Nordic Noir Books/Massolit Publishing, 2011
originally published as Vredens Tid, 2009
translated by David Evans
It's difficult to stick Anger Mode into a single pigeonhole. It starts out as a murder mystery and police procedural, then adds the political thriller element, spends some time in the conspiracy-thriller category, and to top it all off, it's a cliff-hanger to be continued in the next installment of this series, Project Nirvana. The blurb in the back of the book notes that the series featuring main character Walter Gröhn is actually a trilogy, so any loose ends in the first two books may not be resolved until the very last. Normally, I tend not to choose books in the political/conspiracy thriller zones (which is also why I don't read many American writers who tend to crank this stuff out) but there's enough of a police/mystery element here that kept me reading, and I liked the main character.
Without giving away any of the specifics, a series of deaths has the Stockholm County CID in a quandary. The first death, noted by the head of the CID as a "real hot potato," occurs when a judge from the Stockholm District Court loses his temper and strangles his taxi driver to death with his belt. The case is handed to Detective Inspector Walter Gröhn, who has an "unorthodox mindset that often set aside legal conventions," yet manages to have a high rate of closed cases. His maverick methods will probably keep him at the level of Detective Inspector until he retires, as his bosses see him as not "potty trained" or diplomatic enough to move up in the ranks. There is no apparent motive in the taxi driver's death; even worse, the judge has only some vague idea of what actually happened, not being able to remember what would have set him off enough to commit such a crime. Gröhn begins to realize that the case is ultimately going to be swept under the rug and is a bit disgusted. But just when he gets started on the investigation, another murder with the same M.O. provides some interesting results during the postmortem exam, and the case is handed off to the National Security Service (SÄPO) and the Prosecutor's Office for reasons of national security. But while the second and then a third murder allows Gröhn a path which to follow in terms of a pattern, he has to run a secret, parallel investigation because a) he's in the hospital after surgery to remove a brain tumor; b) he's learned that it's only a matter of time before he's going to be placed on indefinite suspension -- it seems he's broken the rules once too often; and c) his presence in the case is unwelcome as it is no longer a police matter. With nowhere else to turn, and a determination to solve the case, Gröhn has to trust de Brugge and another unlikely partner, a journalist with a propensity toward blackmail, to help him out while he's sidelined. The three have to work against the clock to stop whoever is behind all of the deaths before anyone else is killed.
On the plus side, Anger Mode has a wide range of well-drawn characters and the action never stops. Gröhn's somewhat unorthodox crime-solving skills and his disdain for rules make him a likeable protagonist. He's a rebel who genuinely cares about keeping the bad guys off the streets, no matter how he has to make it happen. He has contacts on the street that owe him favors, a fact which allows him to operate under the radar and get the job done. His partner, de Brugge, is also an interesting character. She's the daughter of a shipbuilding magnate, drives a Porsche, but is sensitive to what others think of her. Her transformation from rule- and procedure-oriented cop to working with Walter using his methods is fun to watch as the novel progresses. Another positive aspect of this novel is the parallel investigation being run from Walter's hospital room -- it is good police work, albeit not too kosher in its execution, using a combination of old-fashioned detection and more modern methodologies to get the job done. Finally, there's never a dull moment; the action never lags.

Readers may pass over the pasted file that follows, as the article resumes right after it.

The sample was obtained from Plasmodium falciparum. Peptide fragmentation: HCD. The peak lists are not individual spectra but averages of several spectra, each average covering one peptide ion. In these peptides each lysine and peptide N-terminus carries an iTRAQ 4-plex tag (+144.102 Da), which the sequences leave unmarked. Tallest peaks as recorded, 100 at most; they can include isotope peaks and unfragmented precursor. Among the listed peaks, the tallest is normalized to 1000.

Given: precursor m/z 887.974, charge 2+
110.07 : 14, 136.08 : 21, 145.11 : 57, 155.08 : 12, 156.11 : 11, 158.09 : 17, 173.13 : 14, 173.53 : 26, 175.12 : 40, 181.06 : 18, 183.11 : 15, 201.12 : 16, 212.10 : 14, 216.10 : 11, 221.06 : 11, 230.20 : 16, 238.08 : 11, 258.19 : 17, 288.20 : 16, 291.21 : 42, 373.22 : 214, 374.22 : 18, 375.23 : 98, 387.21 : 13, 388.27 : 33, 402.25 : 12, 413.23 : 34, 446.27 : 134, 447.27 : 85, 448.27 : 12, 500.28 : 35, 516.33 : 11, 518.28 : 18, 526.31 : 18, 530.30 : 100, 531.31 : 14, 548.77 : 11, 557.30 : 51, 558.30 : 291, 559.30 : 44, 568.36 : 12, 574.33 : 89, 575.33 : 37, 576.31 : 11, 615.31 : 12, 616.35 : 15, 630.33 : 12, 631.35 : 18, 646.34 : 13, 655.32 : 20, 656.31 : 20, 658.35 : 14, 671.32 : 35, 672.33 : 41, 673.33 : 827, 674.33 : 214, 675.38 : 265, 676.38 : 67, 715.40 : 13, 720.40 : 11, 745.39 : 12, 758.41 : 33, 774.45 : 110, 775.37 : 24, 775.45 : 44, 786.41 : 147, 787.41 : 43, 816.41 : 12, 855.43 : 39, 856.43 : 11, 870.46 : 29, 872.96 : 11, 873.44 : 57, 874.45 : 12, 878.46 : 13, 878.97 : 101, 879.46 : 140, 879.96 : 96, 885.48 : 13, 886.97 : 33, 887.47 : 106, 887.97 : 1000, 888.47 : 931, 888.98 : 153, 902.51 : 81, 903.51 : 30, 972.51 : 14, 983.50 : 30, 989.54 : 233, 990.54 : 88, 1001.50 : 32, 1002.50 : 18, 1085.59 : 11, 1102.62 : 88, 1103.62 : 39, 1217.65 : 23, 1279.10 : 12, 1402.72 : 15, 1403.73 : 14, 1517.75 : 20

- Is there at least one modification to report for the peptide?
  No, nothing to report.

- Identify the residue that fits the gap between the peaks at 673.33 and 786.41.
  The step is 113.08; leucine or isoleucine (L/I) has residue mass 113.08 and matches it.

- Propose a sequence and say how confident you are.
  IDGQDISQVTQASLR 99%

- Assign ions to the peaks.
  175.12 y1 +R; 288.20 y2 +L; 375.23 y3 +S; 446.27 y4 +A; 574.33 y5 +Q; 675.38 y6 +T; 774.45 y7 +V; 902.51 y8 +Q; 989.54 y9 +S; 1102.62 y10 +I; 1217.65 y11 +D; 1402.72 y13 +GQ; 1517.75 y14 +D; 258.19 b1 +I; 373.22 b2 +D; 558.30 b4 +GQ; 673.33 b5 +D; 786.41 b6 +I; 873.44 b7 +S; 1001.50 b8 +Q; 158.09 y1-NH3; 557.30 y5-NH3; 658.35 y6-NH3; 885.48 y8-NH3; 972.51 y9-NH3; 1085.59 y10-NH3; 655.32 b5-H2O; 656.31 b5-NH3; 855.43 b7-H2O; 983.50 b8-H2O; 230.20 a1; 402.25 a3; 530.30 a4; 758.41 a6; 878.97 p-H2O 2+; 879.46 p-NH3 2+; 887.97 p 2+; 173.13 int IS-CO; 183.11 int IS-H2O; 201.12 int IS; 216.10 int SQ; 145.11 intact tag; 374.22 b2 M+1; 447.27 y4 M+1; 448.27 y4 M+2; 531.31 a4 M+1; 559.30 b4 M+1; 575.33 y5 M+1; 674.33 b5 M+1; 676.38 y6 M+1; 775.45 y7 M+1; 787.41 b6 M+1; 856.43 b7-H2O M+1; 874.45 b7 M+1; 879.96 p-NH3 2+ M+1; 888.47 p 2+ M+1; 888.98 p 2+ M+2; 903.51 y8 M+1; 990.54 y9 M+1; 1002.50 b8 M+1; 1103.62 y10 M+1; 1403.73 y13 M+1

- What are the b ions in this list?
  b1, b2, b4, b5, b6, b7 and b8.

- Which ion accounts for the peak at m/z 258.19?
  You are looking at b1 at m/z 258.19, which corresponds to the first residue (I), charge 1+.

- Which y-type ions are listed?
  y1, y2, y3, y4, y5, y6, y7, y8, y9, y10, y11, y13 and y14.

But on the flip side, the premise is a bit far-fetched and improbable; the book is a bit more commercial and more mainstream than I've come to expect from Swedish crime writers or from Scandinavian crime authors in general. Once the main thrust behind the crimes is revealed, the novel sort of loses some measure of its credibility as a believable story. Furthermore, when the case is handed off to SÄPO, the tone of the novel changes from a who and whydunit (although actually, the "why" is a bit obvious to the reader) to a political/conspiracy thriller complete with paid hit men, terrorist threats, rogue agents, and misappropriation of power. I was a bit disappointed that the book started taking this path when there's a perfectly good crime fiction novel that got a bit lost to the roller coaster ride of events.
Would I give the second installment a try? Sure -- I hate loose ends and I have to see what happens to Walter. I think this book is best suited to readers of political/conspiracy thrillers who are all about the action and the intrigue. Of course, my own personal preference leads away from these sorts of novels, and many people have given this book four and five-star ratings, so there may be more to it than I realize. It's not my personal cup of tea, really, but I'd definitely suggest giving it a try. I do predict that when this hits the US, it will sell well; people here seem to eat this kind of stuff up (including my husband).
crime fiction from Sweden